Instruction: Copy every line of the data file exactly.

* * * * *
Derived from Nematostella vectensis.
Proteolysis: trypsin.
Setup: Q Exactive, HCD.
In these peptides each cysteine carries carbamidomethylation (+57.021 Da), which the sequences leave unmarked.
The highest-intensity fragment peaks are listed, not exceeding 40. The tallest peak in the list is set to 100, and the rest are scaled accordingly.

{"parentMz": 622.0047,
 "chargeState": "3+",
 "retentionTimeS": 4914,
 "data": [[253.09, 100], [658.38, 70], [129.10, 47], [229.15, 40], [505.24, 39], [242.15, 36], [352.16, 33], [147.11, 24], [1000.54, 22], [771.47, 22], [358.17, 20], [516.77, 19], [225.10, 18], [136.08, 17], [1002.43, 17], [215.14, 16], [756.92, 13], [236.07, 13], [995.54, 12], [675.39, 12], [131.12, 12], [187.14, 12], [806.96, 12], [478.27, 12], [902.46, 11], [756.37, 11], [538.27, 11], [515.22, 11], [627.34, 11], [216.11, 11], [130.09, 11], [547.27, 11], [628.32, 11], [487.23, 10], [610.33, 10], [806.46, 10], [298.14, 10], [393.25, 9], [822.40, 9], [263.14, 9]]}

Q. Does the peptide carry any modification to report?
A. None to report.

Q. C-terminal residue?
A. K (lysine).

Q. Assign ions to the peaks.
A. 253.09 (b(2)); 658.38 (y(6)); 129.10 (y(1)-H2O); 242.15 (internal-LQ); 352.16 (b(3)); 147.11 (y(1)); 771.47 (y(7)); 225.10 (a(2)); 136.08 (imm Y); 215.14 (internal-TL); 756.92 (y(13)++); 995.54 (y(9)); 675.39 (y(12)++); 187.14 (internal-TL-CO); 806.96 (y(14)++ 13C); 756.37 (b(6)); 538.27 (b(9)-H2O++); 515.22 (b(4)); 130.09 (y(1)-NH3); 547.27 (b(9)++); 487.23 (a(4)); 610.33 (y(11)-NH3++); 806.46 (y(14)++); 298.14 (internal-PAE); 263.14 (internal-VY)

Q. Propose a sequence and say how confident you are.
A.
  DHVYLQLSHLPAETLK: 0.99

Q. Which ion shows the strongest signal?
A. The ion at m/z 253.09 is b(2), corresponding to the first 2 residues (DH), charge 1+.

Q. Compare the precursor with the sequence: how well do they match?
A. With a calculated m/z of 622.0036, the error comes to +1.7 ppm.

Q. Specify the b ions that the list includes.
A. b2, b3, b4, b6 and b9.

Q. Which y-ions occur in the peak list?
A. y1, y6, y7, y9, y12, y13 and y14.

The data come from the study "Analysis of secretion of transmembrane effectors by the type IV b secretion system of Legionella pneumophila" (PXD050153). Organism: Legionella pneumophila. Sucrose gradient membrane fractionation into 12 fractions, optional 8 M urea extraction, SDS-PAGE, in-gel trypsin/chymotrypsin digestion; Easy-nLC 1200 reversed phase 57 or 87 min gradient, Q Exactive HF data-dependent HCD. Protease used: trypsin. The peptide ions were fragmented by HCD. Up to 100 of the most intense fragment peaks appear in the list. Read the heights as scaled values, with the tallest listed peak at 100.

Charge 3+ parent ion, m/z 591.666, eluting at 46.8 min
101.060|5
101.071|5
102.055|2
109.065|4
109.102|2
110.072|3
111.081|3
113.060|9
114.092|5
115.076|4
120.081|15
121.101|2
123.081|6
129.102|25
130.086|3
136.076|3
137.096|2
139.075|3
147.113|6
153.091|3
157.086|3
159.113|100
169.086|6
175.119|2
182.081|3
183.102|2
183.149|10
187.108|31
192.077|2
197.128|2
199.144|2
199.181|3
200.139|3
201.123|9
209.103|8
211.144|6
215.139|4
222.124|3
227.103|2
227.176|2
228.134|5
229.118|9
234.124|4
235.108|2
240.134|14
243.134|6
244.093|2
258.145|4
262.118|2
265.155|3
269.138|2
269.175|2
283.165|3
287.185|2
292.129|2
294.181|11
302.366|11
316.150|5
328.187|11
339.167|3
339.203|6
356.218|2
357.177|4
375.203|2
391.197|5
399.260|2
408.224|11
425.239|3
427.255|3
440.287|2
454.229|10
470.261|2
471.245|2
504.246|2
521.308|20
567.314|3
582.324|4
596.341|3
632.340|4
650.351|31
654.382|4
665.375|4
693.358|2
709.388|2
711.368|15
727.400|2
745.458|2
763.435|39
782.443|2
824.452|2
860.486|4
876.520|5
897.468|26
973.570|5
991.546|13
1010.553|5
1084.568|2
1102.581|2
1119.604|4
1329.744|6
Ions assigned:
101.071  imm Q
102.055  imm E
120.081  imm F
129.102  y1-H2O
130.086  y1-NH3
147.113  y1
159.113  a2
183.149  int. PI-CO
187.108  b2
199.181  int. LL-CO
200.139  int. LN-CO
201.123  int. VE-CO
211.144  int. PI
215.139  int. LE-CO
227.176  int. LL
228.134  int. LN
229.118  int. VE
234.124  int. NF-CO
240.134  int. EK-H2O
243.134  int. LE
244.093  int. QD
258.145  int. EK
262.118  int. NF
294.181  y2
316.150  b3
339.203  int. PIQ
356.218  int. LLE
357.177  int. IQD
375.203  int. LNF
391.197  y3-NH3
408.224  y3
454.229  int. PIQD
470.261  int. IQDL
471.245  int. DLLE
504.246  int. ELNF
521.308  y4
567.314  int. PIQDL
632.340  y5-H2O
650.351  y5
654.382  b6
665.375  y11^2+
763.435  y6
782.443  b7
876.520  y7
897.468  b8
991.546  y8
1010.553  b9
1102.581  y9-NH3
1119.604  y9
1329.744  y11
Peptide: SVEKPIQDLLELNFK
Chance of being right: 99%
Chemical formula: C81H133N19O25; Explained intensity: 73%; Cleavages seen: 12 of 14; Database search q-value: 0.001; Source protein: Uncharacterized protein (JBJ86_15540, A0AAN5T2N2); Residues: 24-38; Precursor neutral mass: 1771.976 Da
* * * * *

Derived from Nematostella vectensis.
Proteolysis: trypsin.
Setup: Q Exactive, HCD.
In these peptides each cysteine carries carbamidomethylation (+57.021 Da), which the sequences leave unmarked.
The highest-intensity fragment peaks are listed, not exceeding 40. The tallest peak in the list is set to 100, and the rest are scaled accordingly.

{"parentMz": 622.0047,
 "chargeState": "3+",
 "retentionTimeS": 4914,
 "data": [[253.09, 100], [658.38, 70], [129.10, 47], [229.15, 40], [505.24, 39], [242.15, 36], [352.16, 33], [147.11, 24], [1000.54, 22], [771.47, 22], [358.17, 20], [516.77, 19], [225.10, 18], [136.08, 17], [1002.43, 17], [215.14, 16], [756.92, 13], [236.07, 13], [995.54, 12], [675.39, 12], [131.12, 12], [187.14, 12], [806.96, 12], [478.27, 12], [902.46, 11], [756.37, 11], [538.27, 11], [515.22, 11], [627.34, 11], [216.11, 11], [130.09, 11], [547.27, 11], [628.32, 11], [487.23, 10], [610.33, 10], [806.46, 10], [298.14, 10], [393.25, 9], [822.40, 9], [263.14, 9]]}

Q. Does the peptide carry any modification to report?
A. None to report.

Q. C-terminal residue?
A. K (lysine).

Q. Assign ions to the peaks.
A. 253.09 (b(2)); 658.38 (y(6)); 129.10 (y(1)-H2O); 242.15 (internal-LQ); 352.16 (b(3)); 147.11 (y(1)); 771.47 (y(7)); 225.10 (a(2)); 136.08 (imm Y); 215.14 (internal-TL); 756.92 (y(13)++); 995.54 (y(9)); 675.39 (y(12)++); 187.14 (internal-TL-CO); 806.96 (y(14)++ 13C); 756.37 (b(6)); 538.27 (b(9)-H2O++); 515.22 (b(4)); 130.09 (y(1)-NH3); 547.27 (b(9)++); 487.23 (a(4)); 610.33 (y(11)-NH3++); 806.46 (y(14)++); 298.14 (internal-PAE); 263.14 (internal-VY)

Q. Propose a sequence and say how confident you are.
A.
  DHVYLQLSHLPAETLK: 0.99

Q. Which ion shows the strongest signal?
A. The ion at m/z 253.09 is b(2), corresponding to the first 2 residues (DH), charge 1+.

Q. Compare the precursor with the sequence: how well do they match?
A. With a calculated m/z of 622.0036, the error comes to +1.7 ppm.

Q. Specify the b ions that the list includes.
A. b2, b3, b4, b6 and b9.

Q. Which y-ions occur in the peak list?
A. y1, y6, y7, y9, y12, y13 and y14.

The data come from the study "Analysis of secretion of transmembrane effectors by the type IV b secretion system of Legionella pneumophila" (PXD050153). Organism: Legionella pneumophila. Sucrose gradient membrane fractionation into 12 fractions, optional 8 M urea extraction, SDS-PAGE, in-gel trypsin/chymotrypsin digestion; Easy-nLC 1200 reversed phase 57 or 87 min gradient, Q Exactive HF data-dependent HCD. Protease used: trypsin. The peptide ions were fragmented by HCD. Up to 100 of the most intense fragment peaks appear in the list. Read the heights as scaled values, with the tallest listed peak at 100.

Charge 3+ parent ion, m/z 591.666, eluting at 46.8 min
101.060|5
101.071|5
102.055|2
109.065|4
109.102|2
110.072|3
111.081|3
113.060|9
114.092|5
115.076|4
120.081|15
121.101|2
123.081|6
129.102|25
130.086|3
136.076|3
137.096|2
139.075|3
147.113|6
153.091|3
157.086|3
159.113|100
169.086|6
175.119|2
182.081|3
183.102|2
183.149|10
187.108|31
192.077|2
197.128|2
199.144|2
199.181|3
200.139|3
201.123|9
209.103|8
211.144|6
215.139|4
222.124|3
227.103|2
227.176|2
228.134|5
229.118|9
234.124|4
235.108|2
240.134|14
243.134|6
244.093|2
258.145|4
262.118|2
265.155|3
269.138|2
269.175|2
283.165|3
287.185|2
292.129|2
294.181|11
302.366|11
316.150|5
328.187|11
339.167|3
339.203|6
356.218|2
357.177|4
375.203|2
391.197|5
399.260|2
408.224|11
425.239|3
427.255|3
440.287|2
454.229|10
470.261|2
471.245|2
504.246|2
521.308|20
567.314|3
582.324|4
596.341|3
632.340|4
650.351|31
654.382|4
665.375|4
693.358|2
709.388|2
711.368|15
727.400|2
745.458|2
763.435|39
782.443|2
824.452|2
860.486|4
876.520|5
897.468|26
973.570|5
991.546|13
1010.553|5
1084.568|2
1102.581|2
1119.604|4
1329.744|6
Ions assigned:
101.071  imm Q
102.055  imm E
120.081  imm F
129.102  y1-H2O
130.086  y1-NH3
147.113  y1
159.113  a2
183.149  int. PI-CO
187.108  b2
199.181  int. LL-CO
200.139  int. LN-CO
201.123  int. VE-CO
211.144  int. PI
215.139  int. LE-CO
227.176  int. LL
228.134  int. LN
229.118  int. VE
234.124  int. NF-CO
240.134  int. EK-H2O
243.134  int. LE
244.093  int. QD
258.145  int. EK
262.118  int. NF
294.181  y2
316.150  b3
339.203  int. PIQ
356.218  int. LLE
357.177  int. IQD
375.203  int. LNF
391.197  y3-NH3
408.224  y3
454.229  int. PIQD
470.261  int. IQDL
471.245  int. DLLE
504.246  int. ELNF
521.308  y4
567.314  int. PIQDL
632.340  y5-H2O
650.351  y5
654.382  b6
665.375  y11^2+
763.435  y6
782.443  b7
876.520  y7
897.468  b8
991.546  y8
1010.553  b9
1102.581  y9-NH3
1119.604  y9
1329.744  y11
Peptide: SVEKPIQDLLELNFK
Chance of being right: 99%
Chemical formula: C81H133N19O25; Explained intensity: 73%; Cleavages seen: 12 of 14; Database search q-value: 0.001; Source protein: Uncharacterized protein (JBJ86_15540, A0AAN5T2N2); Residues: 24-38; Precursor neutral mass: 1771.976 Da